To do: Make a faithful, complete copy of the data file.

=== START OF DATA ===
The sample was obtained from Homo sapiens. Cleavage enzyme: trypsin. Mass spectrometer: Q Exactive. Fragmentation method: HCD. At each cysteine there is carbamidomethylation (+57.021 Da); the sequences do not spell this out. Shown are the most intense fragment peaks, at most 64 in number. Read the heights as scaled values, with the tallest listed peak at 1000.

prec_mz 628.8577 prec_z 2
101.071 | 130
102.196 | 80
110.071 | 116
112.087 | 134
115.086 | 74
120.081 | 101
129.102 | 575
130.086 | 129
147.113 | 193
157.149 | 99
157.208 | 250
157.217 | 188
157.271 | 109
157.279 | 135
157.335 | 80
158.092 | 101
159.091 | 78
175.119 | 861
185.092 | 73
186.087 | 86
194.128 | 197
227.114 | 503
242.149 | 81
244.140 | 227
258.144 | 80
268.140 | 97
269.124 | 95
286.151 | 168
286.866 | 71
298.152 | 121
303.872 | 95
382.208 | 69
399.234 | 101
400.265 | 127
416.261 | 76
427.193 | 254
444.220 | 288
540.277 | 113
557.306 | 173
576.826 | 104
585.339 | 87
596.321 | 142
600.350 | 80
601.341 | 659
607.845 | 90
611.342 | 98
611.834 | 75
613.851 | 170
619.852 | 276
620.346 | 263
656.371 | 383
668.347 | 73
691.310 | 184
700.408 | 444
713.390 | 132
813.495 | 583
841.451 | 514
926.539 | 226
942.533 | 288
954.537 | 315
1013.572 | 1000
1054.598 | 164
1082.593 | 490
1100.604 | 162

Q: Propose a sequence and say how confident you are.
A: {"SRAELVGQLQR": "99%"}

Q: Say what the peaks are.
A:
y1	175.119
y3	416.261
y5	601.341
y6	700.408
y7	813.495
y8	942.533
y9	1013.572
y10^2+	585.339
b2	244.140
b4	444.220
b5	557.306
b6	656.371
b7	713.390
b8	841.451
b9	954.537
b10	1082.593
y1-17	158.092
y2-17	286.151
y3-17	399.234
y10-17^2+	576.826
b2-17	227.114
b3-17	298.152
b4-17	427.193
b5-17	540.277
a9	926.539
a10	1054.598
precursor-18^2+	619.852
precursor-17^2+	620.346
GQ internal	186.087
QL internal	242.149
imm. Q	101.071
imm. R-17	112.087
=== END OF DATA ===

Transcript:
The sample was obtained from Homo sapiens. Cleavage enzyme: trypsin. Mass spectrometer: Q Exactive. Fragmentation method: HCD. At each cysteine there is carbamidomethylation (+57.021 Da); the sequences do not spell this out. Shown are the most intense fragment peaks, at most 64 in number. Read the heights as scaled values, with the tallest listed peak at 1000.

prec_mz 628.8577 prec_z 2
101.071 | 130
102.196 | 80
110.071 | 116
112.087 | 134
115.086 | 74
120.081 | 101
129.102 | 575
130.086 | 129
147.113 | 193
157.149 | 99
157.208 | 250
157.217 | 188
157.271 | 109
157.279 | 135
157.335 | 80
158.092 | 101
159.091 | 78
175.119 | 861
185.092 | 73
186.087 | 86
194.128 | 197
227.114 | 503
242.149 | 81
244.140 | 227
258.144 | 80
268.140 | 97
269.124 | 95
286.151 | 168
286.866 | 71
298.152 | 121
303.872 | 95
382.208 | 69
399.234 | 101
400.265 | 127
416.261 | 76
427.193 | 254
444.220 | 288
540.277 | 113
557.306 | 173
576.826 | 104
585.339 | 87
596.321 | 142
600.350 | 80
601.341 | 659
607.845 | 90
611.342 | 98
611.834 | 75
613.851 | 170
619.852 | 276
620.346 | 263
656.371 | 383
668.347 | 73
691.310 | 184
700.408 | 444
713.390 | 132
813.495 | 583
841.451 | 514
926.539 | 226
942.533 | 288
954.537 | 315
1013.572 | 1000
1054.598 | 164
1082.593 | 490
1100.604 | 162

Q: Propose a sequence and say how confident you are.
A: {"SRAELVGQLQR": "99%"}

Q: Say what the peaks are.
A:
y1	175.119
y3	416.261
y5	601.341
y6	700.408
y7	813.495
y8	942.533
y9	1013.572
y10^2+	585.339
b2	244.140
b4	444.220
b5	557.306
b6	656.371
b7	713.390
b8	841.451
b9	954.537
b10	1082.593
y1-17	158.092
y2-17	286.151
y3-17	399.234
y10-17^2+	576.826
b2-17	227.114
b3-17	298.152
b4-17	427.193
b5-17	540.277
a9	926.539
a10	1054.598
precursor-18^2+	619.852
precursor-17^2+	620.346
GQ internal	186.087
QL internal	242.149
imm. Q	101.071
imm. R-17	112.087